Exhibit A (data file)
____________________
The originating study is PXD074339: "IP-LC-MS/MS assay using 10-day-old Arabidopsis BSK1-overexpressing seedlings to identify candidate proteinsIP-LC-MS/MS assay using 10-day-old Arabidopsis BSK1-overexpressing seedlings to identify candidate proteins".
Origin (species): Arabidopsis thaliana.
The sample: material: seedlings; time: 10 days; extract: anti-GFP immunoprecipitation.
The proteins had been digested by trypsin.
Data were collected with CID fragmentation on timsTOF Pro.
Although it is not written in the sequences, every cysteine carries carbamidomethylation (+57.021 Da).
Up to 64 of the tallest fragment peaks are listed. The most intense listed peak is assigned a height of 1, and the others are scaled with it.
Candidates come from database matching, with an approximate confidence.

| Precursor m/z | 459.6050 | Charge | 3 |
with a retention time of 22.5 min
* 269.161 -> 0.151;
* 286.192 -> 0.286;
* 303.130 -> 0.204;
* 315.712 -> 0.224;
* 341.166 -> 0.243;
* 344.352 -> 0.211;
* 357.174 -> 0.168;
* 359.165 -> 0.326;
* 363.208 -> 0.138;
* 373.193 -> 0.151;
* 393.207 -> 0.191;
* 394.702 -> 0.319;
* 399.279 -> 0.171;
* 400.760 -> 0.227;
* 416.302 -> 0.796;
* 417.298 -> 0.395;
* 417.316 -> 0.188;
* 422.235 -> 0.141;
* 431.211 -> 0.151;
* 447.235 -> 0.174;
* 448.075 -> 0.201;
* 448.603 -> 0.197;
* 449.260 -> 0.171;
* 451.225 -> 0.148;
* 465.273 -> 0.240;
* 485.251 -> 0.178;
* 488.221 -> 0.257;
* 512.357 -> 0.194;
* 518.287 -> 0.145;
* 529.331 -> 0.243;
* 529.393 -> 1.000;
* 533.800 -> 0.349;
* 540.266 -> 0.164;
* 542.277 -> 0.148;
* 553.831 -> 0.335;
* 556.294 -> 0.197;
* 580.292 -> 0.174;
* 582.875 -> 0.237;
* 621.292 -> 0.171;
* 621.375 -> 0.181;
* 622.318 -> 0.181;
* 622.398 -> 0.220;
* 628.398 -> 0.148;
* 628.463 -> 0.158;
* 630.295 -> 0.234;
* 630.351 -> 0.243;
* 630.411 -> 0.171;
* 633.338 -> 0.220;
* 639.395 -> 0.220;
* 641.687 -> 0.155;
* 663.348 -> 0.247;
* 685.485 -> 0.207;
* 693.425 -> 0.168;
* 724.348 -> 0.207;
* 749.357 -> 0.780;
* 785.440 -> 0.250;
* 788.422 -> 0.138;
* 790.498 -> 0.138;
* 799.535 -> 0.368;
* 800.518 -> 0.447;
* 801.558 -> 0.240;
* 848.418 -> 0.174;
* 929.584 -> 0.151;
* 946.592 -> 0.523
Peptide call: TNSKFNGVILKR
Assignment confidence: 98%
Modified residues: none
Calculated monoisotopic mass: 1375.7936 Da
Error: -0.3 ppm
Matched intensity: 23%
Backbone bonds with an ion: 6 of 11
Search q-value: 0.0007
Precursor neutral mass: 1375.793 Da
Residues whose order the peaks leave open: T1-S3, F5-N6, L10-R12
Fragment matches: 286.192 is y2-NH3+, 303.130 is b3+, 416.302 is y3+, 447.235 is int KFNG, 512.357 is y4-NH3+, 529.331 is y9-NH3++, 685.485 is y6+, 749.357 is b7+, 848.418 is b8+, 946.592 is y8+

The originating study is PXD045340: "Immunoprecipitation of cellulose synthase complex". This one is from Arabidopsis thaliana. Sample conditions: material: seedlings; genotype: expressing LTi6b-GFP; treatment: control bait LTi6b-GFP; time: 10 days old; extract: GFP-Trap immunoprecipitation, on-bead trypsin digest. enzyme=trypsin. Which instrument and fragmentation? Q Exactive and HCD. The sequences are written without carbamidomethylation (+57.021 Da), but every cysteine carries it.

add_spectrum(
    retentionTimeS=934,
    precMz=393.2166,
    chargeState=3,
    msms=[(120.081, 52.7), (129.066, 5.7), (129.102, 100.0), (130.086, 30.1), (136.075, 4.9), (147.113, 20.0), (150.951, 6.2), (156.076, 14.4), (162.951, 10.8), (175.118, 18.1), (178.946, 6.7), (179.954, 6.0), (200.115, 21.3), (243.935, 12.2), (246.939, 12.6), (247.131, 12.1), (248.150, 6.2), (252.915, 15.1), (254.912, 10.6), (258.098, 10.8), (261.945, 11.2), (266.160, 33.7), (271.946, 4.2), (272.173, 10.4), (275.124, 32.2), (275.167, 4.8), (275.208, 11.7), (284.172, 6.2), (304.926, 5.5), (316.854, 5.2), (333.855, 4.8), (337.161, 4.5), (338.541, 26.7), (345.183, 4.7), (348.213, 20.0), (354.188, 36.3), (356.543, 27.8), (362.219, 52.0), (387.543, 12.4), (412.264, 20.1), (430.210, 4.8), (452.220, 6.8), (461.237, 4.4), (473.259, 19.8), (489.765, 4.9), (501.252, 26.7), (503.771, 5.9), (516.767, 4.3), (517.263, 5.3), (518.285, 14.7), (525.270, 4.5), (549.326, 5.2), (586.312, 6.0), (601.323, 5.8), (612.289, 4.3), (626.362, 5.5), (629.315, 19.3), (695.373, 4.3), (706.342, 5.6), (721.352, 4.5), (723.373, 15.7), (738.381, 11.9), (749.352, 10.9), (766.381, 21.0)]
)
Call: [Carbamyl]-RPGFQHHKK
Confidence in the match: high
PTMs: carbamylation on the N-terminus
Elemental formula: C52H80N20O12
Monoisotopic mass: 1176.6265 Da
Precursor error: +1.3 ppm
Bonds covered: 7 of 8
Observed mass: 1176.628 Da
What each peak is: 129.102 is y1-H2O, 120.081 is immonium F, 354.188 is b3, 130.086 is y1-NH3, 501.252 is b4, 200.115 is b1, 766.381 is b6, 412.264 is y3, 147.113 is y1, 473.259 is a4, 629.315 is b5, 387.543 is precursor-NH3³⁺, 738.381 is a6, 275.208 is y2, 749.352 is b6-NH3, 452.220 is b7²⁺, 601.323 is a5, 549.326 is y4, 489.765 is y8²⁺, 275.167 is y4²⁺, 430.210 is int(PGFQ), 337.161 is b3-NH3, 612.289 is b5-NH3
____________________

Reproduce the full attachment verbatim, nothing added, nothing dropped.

The originating study is PXD074339: "IP-LC-MS/MS assay using 10-day-old Arabidopsis BSK1-overexpressing seedlings to identify candidate proteinsIP-LC-MS/MS assay using 10-day-old Arabidopsis BSK1-overexpressing seedlings to identify candidate proteins".
Origin (species): Arabidopsis thaliana.
The sample: material: seedlings; time: 10 days; extract: anti-GFP immunoprecipitation.
The proteins had been digested by trypsin.
Data were collected with CID fragmentation on timsTOF Pro.
Although it is not written in the sequences, every cysteine carries carbamidomethylation (+57.021 Da).
Up to 64 of the tallest fragment peaks are listed. The most intense listed peak is assigned a height of 1, and the others are scaled with it.
Candidates come from database matching, with an approximate confidence.

| Precursor m/z | 459.6050 | Charge | 3 |
with a retention time of 22.5 min
* 269.161 -> 0.151;
* 286.192 -> 0.286;
* 303.130 -> 0.204;
* 315.712 -> 0.224;
* 341.166 -> 0.243;
* 344.352 -> 0.211;
* 357.174 -> 0.168;
* 359.165 -> 0.326;
* 363.208 -> 0.138;
* 373.193 -> 0.151;
* 393.207 -> 0.191;
* 394.702 -> 0.319;
* 399.279 -> 0.171;
* 400.760 -> 0.227;
* 416.302 -> 0.796;
* 417.298 -> 0.395;
* 417.316 -> 0.188;
* 422.235 -> 0.141;
* 431.211 -> 0.151;
* 447.235 -> 0.174;
* 448.075 -> 0.201;
* 448.603 -> 0.197;
* 449.260 -> 0.171;
* 451.225 -> 0.148;
* 465.273 -> 0.240;
* 485.251 -> 0.178;
* 488.221 -> 0.257;
* 512.357 -> 0.194;
* 518.287 -> 0.145;
* 529.331 -> 0.243;
* 529.393 -> 1.000;
* 533.800 -> 0.349;
* 540.266 -> 0.164;
* 542.277 -> 0.148;
* 553.831 -> 0.335;
* 556.294 -> 0.197;
* 580.292 -> 0.174;
* 582.875 -> 0.237;
* 621.292 -> 0.171;
* 621.375 -> 0.181;
* 622.318 -> 0.181;
* 622.398 -> 0.220;
* 628.398 -> 0.148;
* 628.463 -> 0.158;
* 630.295 -> 0.234;
* 630.351 -> 0.243;
* 630.411 -> 0.171;
* 633.338 -> 0.220;
* 639.395 -> 0.220;
* 641.687 -> 0.155;
* 663.348 -> 0.247;
* 685.485 -> 0.207;
* 693.425 -> 0.168;
* 724.348 -> 0.207;
* 749.357 -> 0.780;
* 785.440 -> 0.250;
* 788.422 -> 0.138;
* 790.498 -> 0.138;
* 799.535 -> 0.368;
* 800.518 -> 0.447;
* 801.558 -> 0.240;
* 848.418 -> 0.174;
* 929.584 -> 0.151;
* 946.592 -> 0.523
Peptide call: TNSKFNGVILKR
Assignment confidence: 98%
Modified residues: none
Calculated monoisotopic mass: 1375.7936 Da
Error: -0.3 ppm
Matched intensity: 23%
Backbone bonds with an ion: 6 of 11
Search q-value: 0.0007
Precursor neutral mass: 1375.793 Da
Residues whose order the peaks leave open: T1-S3, F5-N6, L10-R12
Fragment matches: 286.192 is y2-NH3+, 303.130 is b3+, 416.302 is y3+, 447.235 is int KFNG, 512.357 is y4-NH3+, 529.331 is y9-NH3++, 685.485 is y6+, 749.357 is b7+, 848.418 is b8+, 946.592 is y8+

The originating study is PXD045340: "Immunoprecipitation of cellulose synthase complex". This one is from Arabidopsis thaliana. Sample conditions: material: seedlings; genotype: expressing LTi6b-GFP; treatment: control bait LTi6b-GFP; time: 10 days old; extract: GFP-Trap immunoprecipitation, on-bead trypsin digest. enzyme=trypsin. Which instrument and fragmentation? Q Exactive and HCD. The sequences are written without carbamidomethylation (+57.021 Da), but every cysteine carries it.

add_spectrum(
    retentionTimeS=934,
    precMz=393.2166,
    chargeState=3,
    msms=[(120.081, 52.7), (129.066, 5.7), (129.102, 100.0), (130.086, 30.1), (136.075, 4.9), (147.113, 20.0), (150.951, 6.2), (156.076, 14.4), (162.951, 10.8), (175.118, 18.1), (178.946, 6.7), (179.954, 6.0), (200.115, 21.3), (243.935, 12.2), (246.939, 12.6), (247.131, 12.1), (248.150, 6.2), (252.915, 15.1), (254.912, 10.6), (258.098, 10.8), (261.945, 11.2), (266.160, 33.7), (271.946, 4.2), (272.173, 10.4), (275.124, 32.2), (275.167, 4.8), (275.208, 11.7), (284.172, 6.2), (304.926, 5.5), (316.854, 5.2), (333.855, 4.8), (337.161, 4.5), (338.541, 26.7), (345.183, 4.7), (348.213, 20.0), (354.188, 36.3), (356.543, 27.8), (362.219, 52.0), (387.543, 12.4), (412.264, 20.1), (430.210, 4.8), (452.220, 6.8), (461.237, 4.4), (473.259, 19.8), (489.765, 4.9), (501.252, 26.7), (503.771, 5.9), (516.767, 4.3), (517.263, 5.3), (518.285, 14.7), (525.270, 4.5), (549.326, 5.2), (586.312, 6.0), (601.323, 5.8), (612.289, 4.3), (626.362, 5.5), (629.315, 19.3), (695.373, 4.3), (706.342, 5.6), (721.352, 4.5), (723.373, 15.7), (738.381, 11.9), (749.352, 10.9), (766.381, 21.0)]
)
Call: [Carbamyl]-RPGFQHHKK
Confidence in the match: high
PTMs: carbamylation on the N-terminus
Elemental formula: C52H80N20O12
Monoisotopic mass: 1176.6265 Da
Precursor error: +1.3 ppm
Bonds covered: 7 of 8
Observed mass: 1176.628 Da
What each peak is: 129.102 is y1-H2O, 120.081 is immonium F, 354.188 is b3, 130.086 is y1-NH3, 501.252 is b4, 200.115 is b1, 766.381 is b6, 412.264 is y3, 147.113 is y1, 473.259 is a4, 629.315 is b5, 387.543 is precursor-NH3³⁺, 738.381 is a6, 275.208 is y2, 749.352 is b6-NH3, 452.220 is b7²⁺, 601.323 is a5, 549.326 is y4, 489.765 is y8²⁺, 275.167 is y4²⁺, 430.210 is int(PGFQ), 337.161 is b3-NH3, 612.289 is b5-NH3